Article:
Maryland's top Democrats, trying a last-minute campaign blitz to return the state to the Democratic column, see the Washington suburbs as the key to a victory for Walter F. Mondale.
Democratic strategists say that Prince George's and Montgomery counties are critical areas in the presidential race because the traditional Democratic backbone of Baltimore city is now partially offset by increasing numbers of Republican voters in Baltimore County. In 1980, the Democrats won Prince George's County and Baltimore city, but lost Montgomery and Baltimore counties.
Yesterday two Maryland Democrats, Sen. Paul S. Sarbanes and Rep. Steny H. Hoyer of the 5th District, leading the latest campaign "zip trip" by statewide officials, spent about 90 minutes handing out literature supporting Mondale and his running mate, Rep. Geraldine Ferraro (D-N.Y.), to morning rush-hour commuters at the New Carrollton Metro station. The response was clearly positive.
"I saw Vice President Bush yesterday and it took all my self control not to say something nasty to him," said one woman, as she stuck a Mondale-Ferraro button on her shirt.
But despite the affirmation of support from Prince George's County voters at the subway, a senior citizens' home and a rally in Upper Marlboro, Mondale's chances of carrying the traditionally Democratic county -- and the state -- are far from certain. He has been trailing in the state, according to recent polls. Even with its preponderance of federal employes and minorities who oppose many of Reagan's policies, Mondale is not assured a victory in Prince George's.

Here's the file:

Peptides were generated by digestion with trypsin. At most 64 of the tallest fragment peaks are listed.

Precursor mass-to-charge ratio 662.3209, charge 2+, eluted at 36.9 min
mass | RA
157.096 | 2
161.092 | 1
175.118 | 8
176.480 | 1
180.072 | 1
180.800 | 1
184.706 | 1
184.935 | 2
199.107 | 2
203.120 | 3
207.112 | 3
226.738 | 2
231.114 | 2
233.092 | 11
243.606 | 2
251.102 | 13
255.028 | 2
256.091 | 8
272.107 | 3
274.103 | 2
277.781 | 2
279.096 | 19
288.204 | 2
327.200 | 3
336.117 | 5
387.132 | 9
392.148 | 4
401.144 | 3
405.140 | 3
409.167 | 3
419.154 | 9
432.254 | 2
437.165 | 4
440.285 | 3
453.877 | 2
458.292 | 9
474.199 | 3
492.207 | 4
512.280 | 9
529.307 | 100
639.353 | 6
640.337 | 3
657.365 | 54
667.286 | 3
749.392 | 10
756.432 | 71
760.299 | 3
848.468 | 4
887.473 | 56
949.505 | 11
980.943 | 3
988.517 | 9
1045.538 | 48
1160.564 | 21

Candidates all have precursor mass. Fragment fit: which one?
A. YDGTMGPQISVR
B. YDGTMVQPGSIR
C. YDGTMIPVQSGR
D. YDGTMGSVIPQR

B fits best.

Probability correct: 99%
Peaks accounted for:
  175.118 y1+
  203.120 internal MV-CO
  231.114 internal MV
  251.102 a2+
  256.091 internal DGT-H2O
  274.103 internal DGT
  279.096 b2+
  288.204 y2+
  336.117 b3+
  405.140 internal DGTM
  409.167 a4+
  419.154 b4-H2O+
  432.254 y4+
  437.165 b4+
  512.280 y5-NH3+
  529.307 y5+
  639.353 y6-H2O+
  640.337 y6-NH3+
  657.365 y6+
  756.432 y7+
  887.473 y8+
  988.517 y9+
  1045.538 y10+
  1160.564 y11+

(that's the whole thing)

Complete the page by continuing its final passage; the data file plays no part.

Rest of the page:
"If we don't win the 5th congressional district, which includes most of Prince George's County , he is going to lose badly throughout the country," said Hoyer who, paradoxically, is viewed as a shoo-in for reelection to Congress for his third term. "But the fact that the question is being asked whether Mondale will carry the county tells you something."
Michael Frazer, Mondale's state campaign director, said yesterday that new voters who supported Jesse L. Jackson's candidacy in the state's presidential primary will enable Mondale to win Prince George's with more than the 16,000-vote margin the Democratic ticket had there in 1980.
The "zip trip" was perfected in 1982, when Gov. Harry R. Hughes, Attorney General Stephen H. Sachs, Sarbanes, and state comptroller Louis Goldstein were all up for reelection. As they did yesterday in Prince George's, several of the state's best-known Democrats campaigned together to reinforce the political weight behind the ticket.
Sarbanes, one of the first members of Congress to endorse Mondale last year, said there is an "enormous gap" between Reagan's promises and policies. He cited Reagan's appearance in Baltimore earlier this month, in which he expressed support for federal funding to dredge the harbor. The next day, as Congress prepared to vote on the continuing budget resolution, Reagan threatened to veto the measure if money for the harbor project was included.
"Reagan will stop at nothing to fool people," Sarbanes told county employes. "Are the American people going to see through this? That's the critical question."